It’s nearly here!! I’m not ready. I haven’t prepared. Done NO training this year.
Never mind. I’ll get through it. As always. Buoyed up by the vast swell of pink (mostly) women to raise money for breast cancer research in two charities:- Breakthrough and The Caron Keating Foundation. Hopefully this year’s walk will see the million pound fundraising target broken. It is vital that we continue to take some positive steps (even if it involves toenails falling off) to help eradicate Breast cancer.
This will be the ninth year I have walked – that is every year since it’s inception and since that time I have had a very young beautiful friend die of breast cancer, another mother I know die, three other people dealing with it at present and my lovely friend who I’m walking with (who has only missed one out of all the walks so far) who had a mastectomy 18 months ago. Last year we walked together and the day after she had to go under the knife again for further reconstruction at the Royal Marsden. I was concerned about her walking such a distance, given she was going to have to have a general anaesthetic the next day but she said that it would be a good excuse to have a little rest. Now she is completely healthy and looks better than she has ever done before.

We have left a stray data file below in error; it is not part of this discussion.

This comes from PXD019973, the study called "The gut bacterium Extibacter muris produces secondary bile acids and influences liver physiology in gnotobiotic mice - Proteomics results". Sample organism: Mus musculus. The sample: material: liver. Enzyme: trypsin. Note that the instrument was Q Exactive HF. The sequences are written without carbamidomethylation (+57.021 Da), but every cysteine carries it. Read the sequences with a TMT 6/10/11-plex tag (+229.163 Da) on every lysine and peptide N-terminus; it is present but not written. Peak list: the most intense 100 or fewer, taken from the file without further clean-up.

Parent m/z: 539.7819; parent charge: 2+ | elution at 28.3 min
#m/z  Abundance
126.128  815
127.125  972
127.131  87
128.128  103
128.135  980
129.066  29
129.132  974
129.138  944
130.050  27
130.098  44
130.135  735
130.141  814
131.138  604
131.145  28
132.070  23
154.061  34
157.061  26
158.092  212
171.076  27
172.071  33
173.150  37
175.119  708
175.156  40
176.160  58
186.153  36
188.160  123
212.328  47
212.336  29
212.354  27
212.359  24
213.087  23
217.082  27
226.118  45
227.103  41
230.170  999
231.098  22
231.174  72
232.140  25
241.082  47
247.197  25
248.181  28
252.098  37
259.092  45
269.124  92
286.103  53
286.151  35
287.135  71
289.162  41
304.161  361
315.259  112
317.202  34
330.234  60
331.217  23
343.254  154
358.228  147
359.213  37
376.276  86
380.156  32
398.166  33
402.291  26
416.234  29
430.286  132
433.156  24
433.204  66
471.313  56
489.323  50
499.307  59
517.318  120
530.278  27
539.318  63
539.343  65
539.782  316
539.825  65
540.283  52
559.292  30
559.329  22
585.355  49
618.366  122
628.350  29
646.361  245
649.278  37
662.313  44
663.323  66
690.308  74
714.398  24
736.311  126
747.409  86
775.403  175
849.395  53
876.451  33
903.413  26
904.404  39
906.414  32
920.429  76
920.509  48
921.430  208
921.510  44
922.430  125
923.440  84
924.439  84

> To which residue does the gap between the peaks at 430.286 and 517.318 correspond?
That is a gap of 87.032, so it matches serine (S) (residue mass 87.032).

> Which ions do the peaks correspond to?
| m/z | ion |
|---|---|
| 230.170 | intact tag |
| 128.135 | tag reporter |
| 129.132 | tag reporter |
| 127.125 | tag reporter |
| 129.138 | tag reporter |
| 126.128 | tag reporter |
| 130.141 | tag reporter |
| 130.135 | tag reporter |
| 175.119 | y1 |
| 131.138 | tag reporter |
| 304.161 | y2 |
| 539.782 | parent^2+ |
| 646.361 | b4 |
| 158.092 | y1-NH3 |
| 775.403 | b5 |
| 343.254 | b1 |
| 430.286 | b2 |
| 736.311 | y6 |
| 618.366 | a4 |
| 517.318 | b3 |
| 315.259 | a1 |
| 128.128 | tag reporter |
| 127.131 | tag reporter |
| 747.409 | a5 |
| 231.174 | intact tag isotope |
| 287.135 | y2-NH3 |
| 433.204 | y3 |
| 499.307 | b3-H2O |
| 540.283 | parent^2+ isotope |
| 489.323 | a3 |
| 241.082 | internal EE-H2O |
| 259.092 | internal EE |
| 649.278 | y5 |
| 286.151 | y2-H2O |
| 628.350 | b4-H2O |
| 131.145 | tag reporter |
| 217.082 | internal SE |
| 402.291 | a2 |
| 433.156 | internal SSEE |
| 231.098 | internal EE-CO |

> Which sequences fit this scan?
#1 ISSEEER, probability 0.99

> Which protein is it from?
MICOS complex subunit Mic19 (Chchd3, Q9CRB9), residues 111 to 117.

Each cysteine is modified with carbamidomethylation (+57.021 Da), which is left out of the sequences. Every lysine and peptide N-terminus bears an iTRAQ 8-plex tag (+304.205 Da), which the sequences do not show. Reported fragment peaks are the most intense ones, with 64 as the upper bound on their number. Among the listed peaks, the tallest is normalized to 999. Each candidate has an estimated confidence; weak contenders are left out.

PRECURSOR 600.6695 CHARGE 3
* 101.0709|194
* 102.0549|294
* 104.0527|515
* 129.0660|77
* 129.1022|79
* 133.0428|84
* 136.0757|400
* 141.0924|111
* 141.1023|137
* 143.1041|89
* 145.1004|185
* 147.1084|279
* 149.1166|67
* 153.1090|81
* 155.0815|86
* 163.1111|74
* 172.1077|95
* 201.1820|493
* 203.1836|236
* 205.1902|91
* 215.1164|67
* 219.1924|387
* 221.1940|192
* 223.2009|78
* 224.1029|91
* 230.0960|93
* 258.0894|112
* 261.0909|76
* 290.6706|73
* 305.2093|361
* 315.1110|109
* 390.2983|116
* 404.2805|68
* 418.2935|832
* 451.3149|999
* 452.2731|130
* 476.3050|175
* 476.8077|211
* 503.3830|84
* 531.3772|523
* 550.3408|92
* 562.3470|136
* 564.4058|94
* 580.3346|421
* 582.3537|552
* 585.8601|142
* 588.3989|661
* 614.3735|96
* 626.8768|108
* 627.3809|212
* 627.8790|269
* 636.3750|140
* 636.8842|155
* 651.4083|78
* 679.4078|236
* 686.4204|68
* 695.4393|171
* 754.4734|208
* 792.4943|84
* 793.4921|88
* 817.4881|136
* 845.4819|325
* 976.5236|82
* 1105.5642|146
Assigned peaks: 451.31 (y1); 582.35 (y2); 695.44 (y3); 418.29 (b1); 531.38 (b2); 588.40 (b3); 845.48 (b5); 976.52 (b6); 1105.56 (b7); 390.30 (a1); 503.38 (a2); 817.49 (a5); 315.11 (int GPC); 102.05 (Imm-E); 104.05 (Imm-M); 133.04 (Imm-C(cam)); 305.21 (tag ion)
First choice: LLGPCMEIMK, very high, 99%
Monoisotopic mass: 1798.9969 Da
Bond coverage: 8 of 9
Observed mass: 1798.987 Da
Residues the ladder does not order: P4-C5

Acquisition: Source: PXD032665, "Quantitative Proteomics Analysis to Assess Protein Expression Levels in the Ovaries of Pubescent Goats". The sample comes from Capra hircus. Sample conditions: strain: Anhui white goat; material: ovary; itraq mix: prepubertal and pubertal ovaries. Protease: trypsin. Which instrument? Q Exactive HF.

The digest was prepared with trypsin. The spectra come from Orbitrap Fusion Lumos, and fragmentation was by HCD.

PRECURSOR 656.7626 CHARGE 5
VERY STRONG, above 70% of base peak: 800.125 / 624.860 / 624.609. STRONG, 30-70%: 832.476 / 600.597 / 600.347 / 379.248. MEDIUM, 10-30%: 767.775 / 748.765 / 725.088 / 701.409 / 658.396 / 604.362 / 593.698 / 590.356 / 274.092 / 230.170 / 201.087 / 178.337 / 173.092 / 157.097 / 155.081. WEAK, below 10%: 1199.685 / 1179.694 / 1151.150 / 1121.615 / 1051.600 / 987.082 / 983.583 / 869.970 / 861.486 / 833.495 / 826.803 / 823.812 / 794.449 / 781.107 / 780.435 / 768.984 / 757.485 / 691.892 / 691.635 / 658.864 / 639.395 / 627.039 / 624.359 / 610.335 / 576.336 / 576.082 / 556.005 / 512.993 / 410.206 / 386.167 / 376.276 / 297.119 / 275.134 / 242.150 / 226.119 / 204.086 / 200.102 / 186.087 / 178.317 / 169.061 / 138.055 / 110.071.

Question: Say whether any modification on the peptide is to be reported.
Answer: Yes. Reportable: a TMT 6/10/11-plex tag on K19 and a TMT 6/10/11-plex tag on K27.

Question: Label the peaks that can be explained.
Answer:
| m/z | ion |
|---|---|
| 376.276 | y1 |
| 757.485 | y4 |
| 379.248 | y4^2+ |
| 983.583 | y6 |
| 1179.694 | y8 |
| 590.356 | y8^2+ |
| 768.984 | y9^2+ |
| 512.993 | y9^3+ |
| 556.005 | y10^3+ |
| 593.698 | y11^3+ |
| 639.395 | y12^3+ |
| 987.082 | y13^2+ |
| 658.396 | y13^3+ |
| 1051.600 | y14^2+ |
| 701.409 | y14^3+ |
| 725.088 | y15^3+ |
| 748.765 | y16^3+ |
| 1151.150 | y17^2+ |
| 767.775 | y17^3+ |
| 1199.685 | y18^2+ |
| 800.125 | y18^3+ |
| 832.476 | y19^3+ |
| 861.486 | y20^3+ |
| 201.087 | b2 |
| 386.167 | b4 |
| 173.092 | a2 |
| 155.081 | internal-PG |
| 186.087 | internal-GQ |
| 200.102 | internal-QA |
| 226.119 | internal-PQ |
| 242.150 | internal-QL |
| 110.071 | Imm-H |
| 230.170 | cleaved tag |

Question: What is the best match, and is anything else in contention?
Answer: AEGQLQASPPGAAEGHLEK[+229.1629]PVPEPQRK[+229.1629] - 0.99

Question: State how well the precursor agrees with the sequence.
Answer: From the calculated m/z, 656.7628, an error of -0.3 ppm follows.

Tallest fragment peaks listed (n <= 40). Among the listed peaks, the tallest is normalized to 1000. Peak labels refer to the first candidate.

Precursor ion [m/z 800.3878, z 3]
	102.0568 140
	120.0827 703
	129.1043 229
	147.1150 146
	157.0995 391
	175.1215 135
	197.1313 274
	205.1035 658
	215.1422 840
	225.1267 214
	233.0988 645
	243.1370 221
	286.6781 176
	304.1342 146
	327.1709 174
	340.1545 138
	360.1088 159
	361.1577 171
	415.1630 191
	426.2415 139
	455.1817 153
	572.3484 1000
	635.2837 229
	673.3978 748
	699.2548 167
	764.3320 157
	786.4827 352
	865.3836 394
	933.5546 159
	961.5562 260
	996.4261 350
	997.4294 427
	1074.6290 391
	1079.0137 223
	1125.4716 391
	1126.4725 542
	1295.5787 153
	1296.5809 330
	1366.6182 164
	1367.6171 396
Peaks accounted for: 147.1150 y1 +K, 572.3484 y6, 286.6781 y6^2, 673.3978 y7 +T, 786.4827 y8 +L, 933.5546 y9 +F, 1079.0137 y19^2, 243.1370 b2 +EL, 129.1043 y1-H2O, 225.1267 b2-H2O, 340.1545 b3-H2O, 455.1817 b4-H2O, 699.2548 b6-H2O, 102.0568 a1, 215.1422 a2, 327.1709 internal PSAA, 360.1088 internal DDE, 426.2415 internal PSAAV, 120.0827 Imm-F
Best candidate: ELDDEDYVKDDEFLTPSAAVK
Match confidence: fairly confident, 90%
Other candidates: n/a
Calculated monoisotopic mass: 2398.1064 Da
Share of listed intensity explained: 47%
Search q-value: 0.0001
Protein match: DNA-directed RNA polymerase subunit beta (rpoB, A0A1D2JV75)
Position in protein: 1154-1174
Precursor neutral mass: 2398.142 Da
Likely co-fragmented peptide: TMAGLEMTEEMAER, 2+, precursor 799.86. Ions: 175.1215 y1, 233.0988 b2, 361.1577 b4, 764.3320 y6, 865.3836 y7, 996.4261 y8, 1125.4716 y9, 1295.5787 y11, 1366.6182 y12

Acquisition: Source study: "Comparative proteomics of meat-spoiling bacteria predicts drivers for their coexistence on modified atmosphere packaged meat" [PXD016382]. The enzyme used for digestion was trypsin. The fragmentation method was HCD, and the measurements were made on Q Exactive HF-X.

Just today I have heard about another woman I have known in our area for years going through chemotherapy. Too many.
The year Jo was meant to walk – Sally took her place and we walked together:-
Here is what my friend wrote about her experience a while ago:-
I am 42 years old and the mother of four daughters who are 15, 14, 12 and 4. In June 2010 I was probably fitter than I had ever been as I had been training for a marathon. I can remember thinking how well I felt then which is fairly ironic looking back. One evening as I took off my bra I noticed a tiny, dark brown spot in the bra cup, I honestly didn’t think much of it and assumed I may have dropped a little bit of my favourite Green and Black’s chocolate down my front as I am such a clumsy eater! The next day I wore a different bra but noticed it again and then the next day and the next. It became obvious that my nipple had some sort of discharge and so I booked a Doctor’s appointment, at that time it never even crossed my mind that it might be particularly sinister.
The Doctor thought it was probably nothing but I was referred to my local breast clinic. My friend Lucy came with me and the first thing I noticed was that the clinic was absolutely full to bursting. I waited for ages to be seen and then when I finally was the Doctor was charming, reassuring and very calm. He sent off a sample of the nipple discharge and said I should return a week later. When I went back the following week he said that there were some abnormal cells in the discharge but he wanted to do a biopsy of the nipple duct and thought that by removing the duct there would be no further problem.
I was seen very quickly and efficiently – almost on a weekly basis. This is what impressed me so much about the NHS care I was given. From discovery of the discharge to the removal of the duct took about three weeks. Despite the huge number of women that were at the clinic every time I went, the speed that my case was dealt with was remarkable.